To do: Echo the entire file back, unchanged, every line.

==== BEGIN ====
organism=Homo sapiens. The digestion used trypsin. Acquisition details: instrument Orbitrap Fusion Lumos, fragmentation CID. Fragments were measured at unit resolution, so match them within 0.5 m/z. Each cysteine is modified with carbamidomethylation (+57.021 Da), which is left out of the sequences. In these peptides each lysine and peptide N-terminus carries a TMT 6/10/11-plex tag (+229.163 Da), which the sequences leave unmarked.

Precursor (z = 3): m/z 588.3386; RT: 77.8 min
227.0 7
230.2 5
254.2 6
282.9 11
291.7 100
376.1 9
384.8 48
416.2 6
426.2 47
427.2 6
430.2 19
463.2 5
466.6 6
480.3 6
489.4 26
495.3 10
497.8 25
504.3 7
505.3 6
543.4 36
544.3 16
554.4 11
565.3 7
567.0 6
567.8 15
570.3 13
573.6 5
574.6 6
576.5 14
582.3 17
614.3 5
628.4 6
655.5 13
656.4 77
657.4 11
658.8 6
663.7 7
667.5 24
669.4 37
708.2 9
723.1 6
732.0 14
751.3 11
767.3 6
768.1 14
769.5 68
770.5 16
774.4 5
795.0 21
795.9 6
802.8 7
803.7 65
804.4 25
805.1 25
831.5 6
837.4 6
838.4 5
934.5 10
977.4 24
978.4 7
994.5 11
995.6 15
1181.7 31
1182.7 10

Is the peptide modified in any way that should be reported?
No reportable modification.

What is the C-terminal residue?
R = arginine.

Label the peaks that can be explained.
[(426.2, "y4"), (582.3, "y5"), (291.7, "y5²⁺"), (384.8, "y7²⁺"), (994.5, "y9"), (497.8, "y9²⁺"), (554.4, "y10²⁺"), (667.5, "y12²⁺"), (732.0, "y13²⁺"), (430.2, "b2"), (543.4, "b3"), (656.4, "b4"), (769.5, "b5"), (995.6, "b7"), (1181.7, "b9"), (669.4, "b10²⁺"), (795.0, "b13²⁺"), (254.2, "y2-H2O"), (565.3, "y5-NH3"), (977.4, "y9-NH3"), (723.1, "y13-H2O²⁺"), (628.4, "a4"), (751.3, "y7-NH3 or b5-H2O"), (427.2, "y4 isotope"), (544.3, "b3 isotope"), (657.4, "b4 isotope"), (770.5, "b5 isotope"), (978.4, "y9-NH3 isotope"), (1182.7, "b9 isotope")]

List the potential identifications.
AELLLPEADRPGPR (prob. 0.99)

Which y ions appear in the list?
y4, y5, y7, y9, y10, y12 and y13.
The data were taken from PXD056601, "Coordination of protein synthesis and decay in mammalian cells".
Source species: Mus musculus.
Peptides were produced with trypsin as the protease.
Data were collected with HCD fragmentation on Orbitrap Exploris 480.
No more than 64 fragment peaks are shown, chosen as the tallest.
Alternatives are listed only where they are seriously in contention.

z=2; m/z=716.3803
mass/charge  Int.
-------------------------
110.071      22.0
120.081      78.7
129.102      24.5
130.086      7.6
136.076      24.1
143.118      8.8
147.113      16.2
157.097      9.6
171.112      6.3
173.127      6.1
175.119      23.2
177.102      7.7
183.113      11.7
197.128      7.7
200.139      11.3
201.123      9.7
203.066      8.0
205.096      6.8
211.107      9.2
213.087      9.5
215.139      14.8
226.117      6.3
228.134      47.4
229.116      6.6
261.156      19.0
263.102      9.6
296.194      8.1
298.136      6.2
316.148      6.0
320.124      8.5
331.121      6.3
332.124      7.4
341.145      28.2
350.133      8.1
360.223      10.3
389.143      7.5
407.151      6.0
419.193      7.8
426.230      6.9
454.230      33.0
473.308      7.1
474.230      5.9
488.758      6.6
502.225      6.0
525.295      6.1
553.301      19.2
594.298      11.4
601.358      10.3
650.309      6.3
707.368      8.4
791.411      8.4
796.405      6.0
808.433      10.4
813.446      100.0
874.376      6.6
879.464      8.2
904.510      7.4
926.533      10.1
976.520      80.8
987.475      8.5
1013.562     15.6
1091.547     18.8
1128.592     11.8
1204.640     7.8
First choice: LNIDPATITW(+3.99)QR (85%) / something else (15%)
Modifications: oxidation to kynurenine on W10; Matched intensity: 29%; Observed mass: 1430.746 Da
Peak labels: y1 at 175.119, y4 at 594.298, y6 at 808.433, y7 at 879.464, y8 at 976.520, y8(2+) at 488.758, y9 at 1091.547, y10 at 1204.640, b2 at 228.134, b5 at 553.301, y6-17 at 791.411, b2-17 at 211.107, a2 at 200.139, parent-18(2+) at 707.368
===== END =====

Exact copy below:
organism=Homo sapiens. The digestion used trypsin. Acquisition details: instrument Orbitrap Fusion Lumos, fragmentation CID. Fragments were measured at unit resolution, so match them within 0.5 m/z. Each cysteine is modified with carbamidomethylation (+57.021 Da), which is left out of the sequences. In these peptides each lysine and peptide N-terminus carries a TMT 6/10/11-plex tag (+229.163 Da), which the sequences leave unmarked.

Precursor (z = 3): m/z 588.3386; RT: 77.8 min
227.0 7
230.2 5
254.2 6
282.9 11
291.7 100
376.1 9
384.8 48
416.2 6
426.2 47
427.2 6
430.2 19
463.2 5
466.6 6
480.3 6
489.4 26
495.3 10
497.8 25
504.3 7
505.3 6
543.4 36
544.3 16
554.4 11
565.3 7
567.0 6
567.8 15
570.3 13
573.6 5
574.6 6
576.5 14
582.3 17
614.3 5
628.4 6
655.5 13
656.4 77
657.4 11
658.8 6
663.7 7
667.5 24
669.4 37
708.2 9
723.1 6
732.0 14
751.3 11
767.3 6
768.1 14
769.5 68
770.5 16
774.4 5
795.0 21
795.9 6
802.8 7
803.7 65
804.4 25
805.1 25
831.5 6
837.4 6
838.4 5
934.5 10
977.4 24
978.4 7
994.5 11
995.6 15
1181.7 31
1182.7 10

Is the peptide modified in any way that should be reported?
No reportable modification.

What is the C-terminal residue?
R = arginine.

Label the peaks that can be explained.
[(426.2, "y4"), (582.3, "y5"), (291.7, "y5²⁺"), (384.8, "y7²⁺"), (994.5, "y9"), (497.8, "y9²⁺"), (554.4, "y10²⁺"), (667.5, "y12²⁺"), (732.0, "y13²⁺"), (430.2, "b2"), (543.4, "b3"), (656.4, "b4"), (769.5, "b5"), (995.6, "b7"), (1181.7, "b9"), (669.4, "b10²⁺"), (795.0, "b13²⁺"), (254.2, "y2-H2O"), (565.3, "y5-NH3"), (977.4, "y9-NH3"), (723.1, "y13-H2O²⁺"), (628.4, "a4"), (751.3, "y7-NH3 or b5-H2O"), (427.2, "y4 isotope"), (544.3, "b3 isotope"), (657.4, "b4 isotope"), (770.5, "b5 isotope"), (978.4, "y9-NH3 isotope"), (1182.7, "b9 isotope")]

List the potential identifications.
AELLLPEADRPGPR (prob. 0.99)

Which y ions appear in the list?
y4, y5, y7, y9, y10, y12 and y13.
The data were taken from PXD056601, "Coordination of protein synthesis and decay in mammalian cells".
Source species: Mus musculus.
Peptides were produced with trypsin as the protease.
Data were collected with HCD fragmentation on Orbitrap Exploris 480.
No more than 64 fragment peaks are shown, chosen as the tallest.
Alternatives are listed only where they are seriously in contention.

z=2; m/z=716.3803
mass/charge  Int.
-------------------------
110.071      22.0
120.081      78.7
129.102      24.5
130.086      7.6
136.076      24.1
143.118      8.8
147.113      16.2
157.097      9.6
171.112      6.3
173.127      6.1
175.119      23.2
177.102      7.7
183.113      11.7
197.128      7.7
200.139      11.3
201.123      9.7
203.066      8.0
205.096      6.8
211.107      9.2
213.087      9.5
215.139      14.8
226.117      6.3
228.134      47.4
229.116      6.6
261.156      19.0
263.102      9.6
296.194      8.1
298.136      6.2
316.148      6.0
320.124      8.5
331.121      6.3
332.124      7.4
341.145      28.2
350.133      8.1
360.223      10.3
389.143      7.5
407.151      6.0
419.193      7.8
426.230      6.9
454.230      33.0
473.308      7.1
474.230      5.9
488.758      6.6
502.225      6.0
525.295      6.1
553.301      19.2
594.298      11.4
601.358      10.3
650.309      6.3
707.368      8.4
791.411      8.4
796.405      6.0
808.433      10.4
813.446      100.0
874.376      6.6
879.464      8.2
904.510      7.4
926.533      10.1
976.520      80.8
987.475      8.5
1013.562     15.6
1091.547     18.8
1128.592     11.8
1204.640     7.8
First choice: LNIDPATITW(+3.99)QR (85%) / something else (15%)
Modifications: oxidation to kynurenine on W10; Matched intensity: 29%; Observed mass: 1430.746 Da
Peak labels: y1 at 175.119, y4 at 594.298, y6 at 808.433, y7 at 879.464, y8 at 976.520, y8(2+) at 488.758, y9 at 1091.547, y10 at 1204.640, b2 at 228.134, b5 at 553.301, y6-17 at 791.411, b2-17 at 211.107, a2 at 200.139, parent-18(2+) at 707.368